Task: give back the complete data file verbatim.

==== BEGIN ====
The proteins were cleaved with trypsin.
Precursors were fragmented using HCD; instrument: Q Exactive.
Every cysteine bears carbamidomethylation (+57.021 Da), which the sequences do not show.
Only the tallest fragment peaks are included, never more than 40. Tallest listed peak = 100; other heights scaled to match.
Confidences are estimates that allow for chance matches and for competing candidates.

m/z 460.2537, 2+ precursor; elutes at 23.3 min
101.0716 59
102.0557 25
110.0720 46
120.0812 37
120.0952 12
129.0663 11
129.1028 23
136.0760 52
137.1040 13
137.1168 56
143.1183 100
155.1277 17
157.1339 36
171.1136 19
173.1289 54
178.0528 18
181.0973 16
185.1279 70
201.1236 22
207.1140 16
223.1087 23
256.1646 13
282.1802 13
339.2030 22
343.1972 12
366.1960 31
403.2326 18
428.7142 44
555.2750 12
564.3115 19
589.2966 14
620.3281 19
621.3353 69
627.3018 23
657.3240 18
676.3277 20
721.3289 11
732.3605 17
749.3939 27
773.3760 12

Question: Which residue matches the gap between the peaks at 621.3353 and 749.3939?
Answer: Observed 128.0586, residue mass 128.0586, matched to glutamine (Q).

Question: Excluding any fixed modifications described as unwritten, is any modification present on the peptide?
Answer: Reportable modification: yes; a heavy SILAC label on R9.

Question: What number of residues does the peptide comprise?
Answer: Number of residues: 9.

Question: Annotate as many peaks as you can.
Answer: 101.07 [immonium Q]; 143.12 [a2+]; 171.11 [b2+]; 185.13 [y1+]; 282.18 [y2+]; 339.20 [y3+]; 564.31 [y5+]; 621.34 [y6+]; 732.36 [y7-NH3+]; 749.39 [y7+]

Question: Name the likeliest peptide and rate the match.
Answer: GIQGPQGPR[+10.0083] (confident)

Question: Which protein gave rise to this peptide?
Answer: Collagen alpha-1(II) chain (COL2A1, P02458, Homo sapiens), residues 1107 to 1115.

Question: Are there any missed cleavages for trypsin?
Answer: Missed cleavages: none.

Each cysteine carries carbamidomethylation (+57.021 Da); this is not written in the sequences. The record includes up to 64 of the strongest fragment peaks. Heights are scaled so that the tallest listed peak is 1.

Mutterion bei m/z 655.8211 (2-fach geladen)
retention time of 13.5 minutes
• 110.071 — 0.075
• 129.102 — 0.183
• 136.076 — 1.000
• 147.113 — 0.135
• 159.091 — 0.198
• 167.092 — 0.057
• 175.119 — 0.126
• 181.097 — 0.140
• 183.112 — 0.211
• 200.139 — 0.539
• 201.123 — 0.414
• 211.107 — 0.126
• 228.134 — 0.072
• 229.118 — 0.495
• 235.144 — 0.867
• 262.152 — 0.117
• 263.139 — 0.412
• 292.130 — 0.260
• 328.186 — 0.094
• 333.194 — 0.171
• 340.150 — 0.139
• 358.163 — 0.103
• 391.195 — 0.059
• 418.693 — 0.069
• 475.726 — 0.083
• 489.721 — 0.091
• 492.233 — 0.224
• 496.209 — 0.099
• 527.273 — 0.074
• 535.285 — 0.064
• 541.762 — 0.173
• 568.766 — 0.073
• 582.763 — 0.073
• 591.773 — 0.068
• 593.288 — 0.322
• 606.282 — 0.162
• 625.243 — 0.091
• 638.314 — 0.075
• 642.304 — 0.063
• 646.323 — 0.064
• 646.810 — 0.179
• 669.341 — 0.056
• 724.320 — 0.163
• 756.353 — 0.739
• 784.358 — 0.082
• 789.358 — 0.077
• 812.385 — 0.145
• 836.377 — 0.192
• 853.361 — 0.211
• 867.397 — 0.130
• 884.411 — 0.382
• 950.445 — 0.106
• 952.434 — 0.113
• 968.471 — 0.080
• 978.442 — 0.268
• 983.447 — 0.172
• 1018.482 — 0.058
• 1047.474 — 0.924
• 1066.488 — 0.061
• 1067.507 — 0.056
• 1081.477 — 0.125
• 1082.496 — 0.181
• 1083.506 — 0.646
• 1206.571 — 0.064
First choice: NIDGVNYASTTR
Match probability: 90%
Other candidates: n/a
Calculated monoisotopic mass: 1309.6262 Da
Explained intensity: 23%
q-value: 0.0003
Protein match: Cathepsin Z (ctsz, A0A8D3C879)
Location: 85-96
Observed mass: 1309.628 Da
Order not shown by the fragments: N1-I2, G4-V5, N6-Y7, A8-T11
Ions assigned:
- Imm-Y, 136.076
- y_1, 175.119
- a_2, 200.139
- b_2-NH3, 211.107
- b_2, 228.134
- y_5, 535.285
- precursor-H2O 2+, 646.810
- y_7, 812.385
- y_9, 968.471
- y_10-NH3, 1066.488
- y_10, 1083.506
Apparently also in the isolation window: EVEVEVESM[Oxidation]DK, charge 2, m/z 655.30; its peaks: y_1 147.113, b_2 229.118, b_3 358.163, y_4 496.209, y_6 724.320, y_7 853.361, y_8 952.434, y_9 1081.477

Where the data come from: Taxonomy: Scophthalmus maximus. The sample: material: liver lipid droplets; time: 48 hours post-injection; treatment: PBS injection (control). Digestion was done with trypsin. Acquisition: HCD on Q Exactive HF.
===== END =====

The proteins were cleaved with trypsin.
Precursors were fragmented using HCD; instrument: Q Exactive.
Every cysteine bears carbamidomethylation (+57.021 Da), which the sequences do not show.
Only the tallest fragment peaks are included, never more than 40. Tallest listed peak = 100; other heights scaled to match.
Confidences are estimates that allow for chance matches and for competing candidates.

m/z 460.2537, 2+ precursor; elutes at 23.3 min
101.0716 59
102.0557 25
110.0720 46
120.0812 37
120.0952 12
129.0663 11
129.1028 23
136.0760 52
137.1040 13
137.1168 56
143.1183 100
155.1277 17
157.1339 36
171.1136 19
173.1289 54
178.0528 18
181.0973 16
185.1279 70
201.1236 22
207.1140 16
223.1087 23
256.1646 13
282.1802 13
339.2030 22
343.1972 12
366.1960 31
403.2326 18
428.7142 44
555.2750 12
564.3115 19
589.2966 14
620.3281 19
621.3353 69
627.3018 23
657.3240 18
676.3277 20
721.3289 11
732.3605 17
749.3939 27
773.3760 12

Question: Which residue matches the gap between the peaks at 621.3353 and 749.3939?
Answer: Observed 128.0586, residue mass 128.0586, matched to glutamine (Q).

Question: Excluding any fixed modifications described as unwritten, is any modification present on the peptide?
Answer: Reportable modification: yes; a heavy SILAC label on R9.

Question: What number of residues does the peptide comprise?
Answer: Number of residues: 9.

Question: Annotate as many peaks as you can.
Answer: 101.07 [immonium Q]; 143.12 [a2+]; 171.11 [b2+]; 185.13 [y1+]; 282.18 [y2+]; 339.20 [y3+]; 564.31 [y5+]; 621.34 [y6+]; 732.36 [y7-NH3+]; 749.39 [y7+]

Question: Name the likeliest peptide and rate the match.
Answer: GIQGPQGPR[+10.0083] (confident)

Question: Which protein gave rise to this peptide?
Answer: Collagen alpha-1(II) chain (COL2A1, P02458, Homo sapiens), residues 1107 to 1115.

Question: Are there any missed cleavages for trypsin?
Answer: Missed cleavages: none.

Each cysteine carries carbamidomethylation (+57.021 Da); this is not written in the sequences. The record includes up to 64 of the strongest fragment peaks. Heights are scaled so that the tallest listed peak is 1.

Mutterion bei m/z 655.8211 (2-fach geladen)
retention time of 13.5 minutes
• 110.071 — 0.075
• 129.102 — 0.183
• 136.076 — 1.000
• 147.113 — 0.135
• 159.091 — 0.198
• 167.092 — 0.057
• 175.119 — 0.126
• 181.097 — 0.140
• 183.112 — 0.211
• 200.139 — 0.539
• 201.123 — 0.414
• 211.107 — 0.126
• 228.134 — 0.072
• 229.118 — 0.495
• 235.144 — 0.867
• 262.152 — 0.117
• 263.139 — 0.412
• 292.130 — 0.260
• 328.186 — 0.094
• 333.194 — 0.171
• 340.150 — 0.139
• 358.163 — 0.103
• 391.195 — 0.059
• 418.693 — 0.069
• 475.726 — 0.083
• 489.721 — 0.091
• 492.233 — 0.224
• 496.209 — 0.099
• 527.273 — 0.074
• 535.285 — 0.064
• 541.762 — 0.173
• 568.766 — 0.073
• 582.763 — 0.073
• 591.773 — 0.068
• 593.288 — 0.322
• 606.282 — 0.162
• 625.243 — 0.091
• 638.314 — 0.075
• 642.304 — 0.063
• 646.323 — 0.064
• 646.810 — 0.179
• 669.341 — 0.056
• 724.320 — 0.163
• 756.353 — 0.739
• 784.358 — 0.082
• 789.358 — 0.077
• 812.385 — 0.145
• 836.377 — 0.192
• 853.361 — 0.211
• 867.397 — 0.130
• 884.411 — 0.382
• 950.445 — 0.106
• 952.434 — 0.113
• 968.471 — 0.080
• 978.442 — 0.268
• 983.447 — 0.172
• 1018.482 — 0.058
• 1047.474 — 0.924
• 1066.488 — 0.061
• 1067.507 — 0.056
• 1081.477 — 0.125
• 1082.496 — 0.181
• 1083.506 — 0.646
• 1206.571 — 0.064
First choice: NIDGVNYASTTR
Match probability: 90%
Other candidates: n/a
Calculated monoisotopic mass: 1309.6262 Da
Explained intensity: 23%
q-value: 0.0003
Protein match: Cathepsin Z (ctsz, A0A8D3C879)
Location: 85-96
Observed mass: 1309.628 Da
Order not shown by the fragments: N1-I2, G4-V5, N6-Y7, A8-T11
Ions assigned:
- Imm-Y, 136.076
- y_1, 175.119
- a_2, 200.139
- b_2-NH3, 211.107
- b_2, 228.134
- y_5, 535.285
- precursor-H2O 2+, 646.810
- y_7, 812.385
- y_9, 968.471
- y_10-NH3, 1066.488
- y_10, 1083.506
Apparently also in the isolation window: EVEVEVESM[Oxidation]DK, charge 2, m/z 655.30; its peaks: y_1 147.113, b_2 229.118, b_3 358.163, y_4 496.209, y_6 724.320, y_7 853.361, y_8 952.434, y_9 1081.477

Where the data come from: Taxonomy: Scophthalmus maximus. The sample: material: liver lipid droplets; time: 48 hours post-injection; treatment: PBS injection (control). Digestion was done with trypsin. Acquisition: HCD on Q Exactive HF.